Much of Capri is pedestrianized, and the alleys carry earnestly quaint signs admonishing the ambulant rich to maintain values of "pulizia e silenzio"- cleanliness and silence which is presumably what they want anyway. By Tragara lies the Villa Malaparte, the orange house with a stepped roof where Jean-Luc Godard filmed Le Mepris. (And originally the house of the journalist Curzio Malaparte, many times imprisoned by Mussolini.) Meanwhile, the Punta Tragara, designed by Le Corbusier, was once the villa of the Contessa Enrica Manfredi. It dominates the Tragara belvedere with its orange walls and thickets of saguaro cacti, intimate and elegantly homely in a way that accords more with the island's former idea of discreet aristocracy.

Tapestries on the walls, Ugo Riva sculptures, and antique mounted globes. You can sleep outside on the terrace and feel you are out at sea; around it the cliffs curve around coves of menacingly brilliant blueness. When Capri was "discovered" by the German artist August Kopisch in 1826, it was these secretive coves and forests that charmed.
Why do places become the way they are? Capri was certainly shaped by the myth of Tiberius himself, an emperor who has always been misunderstood. His hostile biographer, Suetonius, invented the myth of an aging debauchee locked away on his favorite island and having himself serviced by girls and boys nicknamed "minnows" who would nibble between his legs as he took his daily swim. The Tiberian palace became a symbol of mad depravity, but modern scholars think it is more likely that the adopted son of Augustus lived a modest and abstemious life on Capri. No matter. We imagine the Tiberius we want to imagine, and the Tiberius of Capri is a monster created by a fusion of absolute power with inscrutable island solitude. For 10 years the Roman Empire was ruled from here, but no one at the time seemed to know why. The island seemed to have intoxicated the ruler of the known world, and the tourist hedonists of the early 20th century took up this theme deliberately.

The island still has its amorous spookiness. On the remote paths between Jovis and Lysis, among the irises and fernlike wild asparagus, the land breathes a sexual heat and brightness. Enormous lemons grow in the sunken gardens, the white pillar houses set among strawberry trees like the villas of Minoan Crete. At night, on the path that skirts the sea toward the Arco Naturale, we visit a deserted Roman cave shrine on the steps that lead up to the almost aerial restaurant at Le Grotelle. My companion could not shake it from her nightmares.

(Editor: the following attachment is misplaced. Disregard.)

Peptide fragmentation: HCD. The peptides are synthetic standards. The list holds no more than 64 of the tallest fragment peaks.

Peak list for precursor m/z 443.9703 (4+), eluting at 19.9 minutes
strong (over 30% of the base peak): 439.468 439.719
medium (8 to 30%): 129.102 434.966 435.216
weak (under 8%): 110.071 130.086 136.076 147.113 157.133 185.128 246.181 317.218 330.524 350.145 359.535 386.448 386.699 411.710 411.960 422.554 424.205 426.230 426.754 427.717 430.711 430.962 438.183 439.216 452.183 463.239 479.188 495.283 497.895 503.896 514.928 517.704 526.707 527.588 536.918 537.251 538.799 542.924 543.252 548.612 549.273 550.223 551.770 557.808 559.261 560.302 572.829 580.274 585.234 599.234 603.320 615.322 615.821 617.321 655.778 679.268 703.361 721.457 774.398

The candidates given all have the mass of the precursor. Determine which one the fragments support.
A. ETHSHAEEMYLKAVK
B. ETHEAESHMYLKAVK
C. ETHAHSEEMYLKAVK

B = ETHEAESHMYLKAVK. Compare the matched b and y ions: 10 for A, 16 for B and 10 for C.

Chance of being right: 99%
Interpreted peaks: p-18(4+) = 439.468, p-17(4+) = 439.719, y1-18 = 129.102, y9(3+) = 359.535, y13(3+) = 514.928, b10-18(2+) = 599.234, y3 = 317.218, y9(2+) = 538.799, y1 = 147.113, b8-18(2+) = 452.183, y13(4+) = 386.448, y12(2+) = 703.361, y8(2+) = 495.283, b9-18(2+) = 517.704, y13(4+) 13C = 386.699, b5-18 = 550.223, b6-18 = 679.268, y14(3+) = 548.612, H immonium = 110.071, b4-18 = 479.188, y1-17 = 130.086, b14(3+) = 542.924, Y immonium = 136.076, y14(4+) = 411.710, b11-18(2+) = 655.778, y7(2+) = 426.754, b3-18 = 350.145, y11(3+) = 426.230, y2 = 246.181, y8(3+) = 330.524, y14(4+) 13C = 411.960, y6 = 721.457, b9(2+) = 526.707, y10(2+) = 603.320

At the other end of the island, another place that keeps a hold of the past is the Caesar Augustus hotel in Anacapri.
This former residence of a Russian prince, Emmanuel Bullack, sits on thousand-foot cliffs that look across to Vesuvius and Naples, just below the Villa San Michele. It's one of those Italian cinque stelle lusso- five-star luxe-hotels whose prime virtue is their unostentatious simplicity. From the balconies of the rooms one looks down at falcons, at the emerald' shades of a sea that does not forget its centuries. In the beautiful restaurant run by Giuseppe Resta, on offer is Seppia linguine with conch and king crab and eggplant and fava and sweet mint from the hotel orto with a bottle of chilled Fiano de Avellino. The great urban restaurants don't get near this level of soul.
You can complain about what Capri has become- about the endless tableware stores, the yuppie underwear outlets, and the signs for "custom-made sandals" -but personally I've never cared about the contaminations and the consumerism and even the Russians in Black Sabbath T shirts. The nights still smell of sea and pine. The Caesar Augustus hotel's lifesize statue of that emperor is an exact copy, as it happens, of the one found at the Villa Livia in Rome. Prince Bullack had it commissioned. One might say even that the island of Augustus and Tiberius is still there, and yet in some ways it also reminds me of India: in the fields at midday, in the riot of poppies, cyclamen, and wild rosemary, the pagan past rises.